Understanding Supporting Limb Laminitis in HorsesBy Kentucky Equine Research Staff · April 10, 2017
Anyone who has suffered alongside a horse with laminitis knows the emotional distress and physical duress the disease causes. Veterinary researchers* devoted to laminitis research know well the effects of the disease, which explains their interest in developing new ways to study laminitis, especially supporting limb laminitis, to ultimately improve treatment options and survival rates.
According to this team of researchers, laminitis occurs in one of three main ways:
1. Systemic sepsis, caused by bacterial toxins circulating in the bloodstream following disease or infection. Diarrhea and colitis put horses at risk for developing laminitis.
2. Hormone disorders, known also as endocrinopathies, can also contribute to laminitis. Common examples include Cushing’s disease and insulin dysregulation.
3. Supporting limb laminitis (SLL) secondary to severe lameness in one limb, causing excessive weight bearing and laminitis on the opposite supporting limb (e.g., if the right forelimb is injured, the horse shifts weight to the left front).
While many research groups focus on the underlying causes of laminitis following sepsis and hormonal disorders, little information regarding factors contributing to the development of SLL exists. According to Gardner and colleagues:
- Between 10 and 27% of horses with conditions involving nonweight-bearing lameness develop SLL;
- Despite several risk factors (e.g., weight/size of horse and the severity and duration of lameness), the development of SLL remains unpredictable;
- Once SLL hits, failure of the lamellae, the tissues that bind the hoof to the third phalanx or coffin bone, occurs rapidly;
- Distal displacement, also called sinking, of the coffin bone frequently occurs; and
- Mortality associated with SLL is high, with approximately 50–75% of affected horses succumbing to disease.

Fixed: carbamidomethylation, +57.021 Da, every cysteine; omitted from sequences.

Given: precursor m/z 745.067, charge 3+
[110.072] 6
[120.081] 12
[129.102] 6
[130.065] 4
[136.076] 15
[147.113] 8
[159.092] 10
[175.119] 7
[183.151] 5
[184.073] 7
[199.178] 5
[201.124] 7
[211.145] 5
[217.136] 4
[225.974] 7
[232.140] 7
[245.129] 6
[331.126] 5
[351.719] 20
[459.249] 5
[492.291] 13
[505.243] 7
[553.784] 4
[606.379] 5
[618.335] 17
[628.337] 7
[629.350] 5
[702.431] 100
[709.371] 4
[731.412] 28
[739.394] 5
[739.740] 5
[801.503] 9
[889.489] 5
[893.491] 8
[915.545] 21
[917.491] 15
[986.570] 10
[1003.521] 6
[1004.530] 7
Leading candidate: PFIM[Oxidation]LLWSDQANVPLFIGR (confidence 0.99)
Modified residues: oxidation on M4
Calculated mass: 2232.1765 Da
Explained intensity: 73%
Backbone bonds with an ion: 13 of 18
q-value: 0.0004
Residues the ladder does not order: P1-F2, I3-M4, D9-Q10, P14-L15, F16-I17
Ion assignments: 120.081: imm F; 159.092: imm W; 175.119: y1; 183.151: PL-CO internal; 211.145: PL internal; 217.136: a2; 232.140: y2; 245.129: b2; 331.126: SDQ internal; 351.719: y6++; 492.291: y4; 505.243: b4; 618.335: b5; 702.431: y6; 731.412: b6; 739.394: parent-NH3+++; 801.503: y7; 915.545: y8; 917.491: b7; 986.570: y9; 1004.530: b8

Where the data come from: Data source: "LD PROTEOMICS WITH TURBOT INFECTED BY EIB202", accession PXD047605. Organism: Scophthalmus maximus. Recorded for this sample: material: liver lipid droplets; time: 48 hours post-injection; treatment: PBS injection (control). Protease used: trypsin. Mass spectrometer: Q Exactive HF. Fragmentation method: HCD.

To help horses with SLL, the researchers created a V-shaped device that can be placed on a horse shoe to prevent normal weight bearing on the fitted foot, thereby increasing weight bearing on the opposite limb.
After testing the model and analyzing various genes in the lamellae, the researchers suggested that SLL results from decreased oxygen supply to the tissues. They wrote, “Further studies are required to more thoroughly assess both hypoxia-related signaling and other signaling associated with lamellar damage that could play a role in SLL. With improvements in study design, it is likely that the preferential weight-bearing model with the V-insert can be used in the future to more accurately assess lamellar events leading to failure.”
Hoof health can also be maximized by maintaining a horse on a fully fortified, balanced diet and supplementing horses with a product containing optimal amounts of biotin and other key nutrients, such as those found in Bio•Bloom PS (or Bio-Bloom in Australia), advised Kathleen Crandell, Ph.D., a nutritionist for Kentucky Equine Research (KER).
*Gardner, A.K., A.W. van Eps, M.R. Watts, et al. 2017. A novel model to assess lamellar signaling relevant to preferential weight bearing in the horse. Veterinary Journal. 221:62-67.